Attorney General talks about ID theft in Oak Lawn
For all men and women in the Southwest Suburbs, damaging and potentially devastating identity theft is not a matter of “if,” but a matter of “when,” Illinois Attorney General Lisa Madigan said Monday.
“What I can tell you is this: identity theft not a new problem, but it is one of the fastest growing problems that we’re seeing,” Madigan said to an audience of about 40 civic and elected leaders, law enforcement and other public safety officials, and representatives of financial institutions. The presentation by Madigan and her staff was made at the Oak Lawn Public Library.
Madigan said that in 2006, she established an identity theft unit, “a group of people who are really experts at how to prevent this, how to help [victims] clean up. So far, we’ve helped over 35,000 people in the state remove over $26 million in fraudulent charges from their credit. So that just gives you a sense of what’s taking place.”
The attorney general said that some of the increase has been driven by high-profile security breaches at major retailers.
“There was the Target breach that occurred right around the holiday shopping season, but right after that, it was Michaels, Neiman-Marcus, and then now, seriously, we hear about a new breach every single week,” she added. “Just last week, it was reported in the news that Home Depot finally confirmed that it was 56 million people’s credit card numbers had been [stolen] in the breach they suffered.”
Madigan offered her four top pieces of advice to reduce the risk of identity theft.
• Put transaction alerts on credit and debit cards, which will “let you know [via text message] if someone else has used your card,” she said. “Now, I know that can be a little annoying, because in this day and age, many of us are using our credit and debit cards 10 or 12 times a day. But you won’t be annoyed when you’re sitting in your local library and you get a text message that says that someone is at Best Buy, and they just bought a flat-screen TV in your name. What you’ll do is take out your credit card, find the toll-free number on the back, call your credit card company and say, ‘We have a problem here,’” and that way, you’ll be able to resolve that problem quickly.”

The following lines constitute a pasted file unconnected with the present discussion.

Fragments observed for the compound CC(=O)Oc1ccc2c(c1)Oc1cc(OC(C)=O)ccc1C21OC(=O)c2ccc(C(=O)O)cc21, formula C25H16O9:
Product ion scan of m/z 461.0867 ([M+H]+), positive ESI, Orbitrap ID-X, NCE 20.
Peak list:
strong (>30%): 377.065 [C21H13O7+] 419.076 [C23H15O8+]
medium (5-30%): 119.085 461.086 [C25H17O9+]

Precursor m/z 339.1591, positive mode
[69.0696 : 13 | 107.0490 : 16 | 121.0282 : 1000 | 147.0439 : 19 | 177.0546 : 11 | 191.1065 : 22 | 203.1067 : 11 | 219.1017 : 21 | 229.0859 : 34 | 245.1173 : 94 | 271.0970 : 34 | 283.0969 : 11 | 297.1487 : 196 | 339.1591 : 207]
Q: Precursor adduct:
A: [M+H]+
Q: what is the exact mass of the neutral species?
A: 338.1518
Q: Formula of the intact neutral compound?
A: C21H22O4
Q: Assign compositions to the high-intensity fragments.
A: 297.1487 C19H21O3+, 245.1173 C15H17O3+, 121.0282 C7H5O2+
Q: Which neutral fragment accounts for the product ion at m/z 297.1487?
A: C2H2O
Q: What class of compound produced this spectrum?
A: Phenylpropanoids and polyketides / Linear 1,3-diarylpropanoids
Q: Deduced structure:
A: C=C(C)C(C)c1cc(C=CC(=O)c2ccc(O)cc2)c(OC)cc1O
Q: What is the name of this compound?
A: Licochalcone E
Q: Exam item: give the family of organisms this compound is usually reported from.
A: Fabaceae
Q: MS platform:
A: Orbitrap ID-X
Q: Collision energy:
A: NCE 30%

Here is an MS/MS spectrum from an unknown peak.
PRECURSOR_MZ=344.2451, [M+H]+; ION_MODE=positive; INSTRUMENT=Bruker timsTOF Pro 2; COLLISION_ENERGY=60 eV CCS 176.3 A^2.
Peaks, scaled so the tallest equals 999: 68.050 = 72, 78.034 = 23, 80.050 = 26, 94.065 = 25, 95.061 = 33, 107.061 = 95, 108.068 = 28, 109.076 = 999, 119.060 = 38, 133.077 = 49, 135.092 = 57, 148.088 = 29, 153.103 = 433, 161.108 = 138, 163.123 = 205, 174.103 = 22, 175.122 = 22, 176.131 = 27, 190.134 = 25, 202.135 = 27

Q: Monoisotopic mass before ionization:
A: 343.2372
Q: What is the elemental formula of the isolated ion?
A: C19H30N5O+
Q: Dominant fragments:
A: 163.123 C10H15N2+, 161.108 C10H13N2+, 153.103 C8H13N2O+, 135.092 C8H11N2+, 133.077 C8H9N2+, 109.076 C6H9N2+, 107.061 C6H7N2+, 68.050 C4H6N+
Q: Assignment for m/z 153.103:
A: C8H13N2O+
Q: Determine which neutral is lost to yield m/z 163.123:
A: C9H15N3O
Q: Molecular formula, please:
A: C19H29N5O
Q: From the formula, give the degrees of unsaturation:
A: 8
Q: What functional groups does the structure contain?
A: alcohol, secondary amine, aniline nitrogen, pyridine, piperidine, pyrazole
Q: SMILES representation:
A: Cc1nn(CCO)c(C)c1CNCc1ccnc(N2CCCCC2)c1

• Read bank account and credit card statements, promptly and line by line, every month—more frequently for those who bank online. “You need to make sure all the charges are accurate and that all the numbers add up,” Madigan told the group. “If there’s a problem, you call that 800 number quickly and get it resolved right away.”
• Obtain and examine copies of personal credit reports, which is especially important, Madigan said, to detect identity theft that might not otherwise be detected early. “Sometimes you don’t find out that someone has damaged your credit until you yourself go to use it,” she observed. You go to rent an apartment, you go to finance a car purchase, you go to get a mortgage—and you’re either denied because it looks as though you don’t pay your bills, or when they extend you credit, it will be at a higher rate than it should be.” She encouraged everyone to visit annualcreditreport.com online to obtain a free credit report.
• Put a freeze on personal credit reports, which “basically locks down your credit [report], so that when somebody goes to take out credit in your name, a legitimate company will not extend credit because they can’t see your report,” the attorney general said, adding that she and her husband have taken the preventive step with their credit reports.
Considerably more information was shared by Madigan’s staff after she spoke, covering a broader range of consumer fraud topics that included tips for law enforcement, as well as advice for companies that maintain customer databases.
All of the information can be found online at illinoisattorneygeneral.gov.
Madigan also encouraged everyone to call her office’s identity theft hotline at 1-866-999-5630, where she said staff members stand read to offer one-on-one advice and assistance to everyone.
Audience reaction appeared positive.
“Scams and financial crimes have always plagued our communities, but as these evolve, it’s important to stay abreast of what’s going on, so we can better protect ourselves,” said Oak Lawn Trustee Terry Vorderer, a 34-year police veteran in the village who retired as chief of patrol in 2003. “Events like these are important, and I’m grateful to Attorney General Madigan for hosting this today. The information I receive here today will help me better serve my constituents.”
Vorderer added that he has been an identity theft victim twice, and his wife, once.
“Somewhere along the line, somebody stole my financial records and then used that information to open credit card accounts in my name, charging thousands of dollars in my name, somewhere near Detroit,” he recalled. “It was inconvenient, a real headache, and it involved a lot of straightening out, to make things whole again.”
Lisa Anderson, a financial advisor from Palos Heights, said that “while none of the information was new, every bit of it was useful. This is the type of information that has to be said to people, again and again, for it to sink in so people can protect themselves. Not doing what [Madigan] said is like going on vacation and leaving your front door wide open for burglars. She gave some solid advice today, and we all need to ingrain it to protect ourselves and our families.”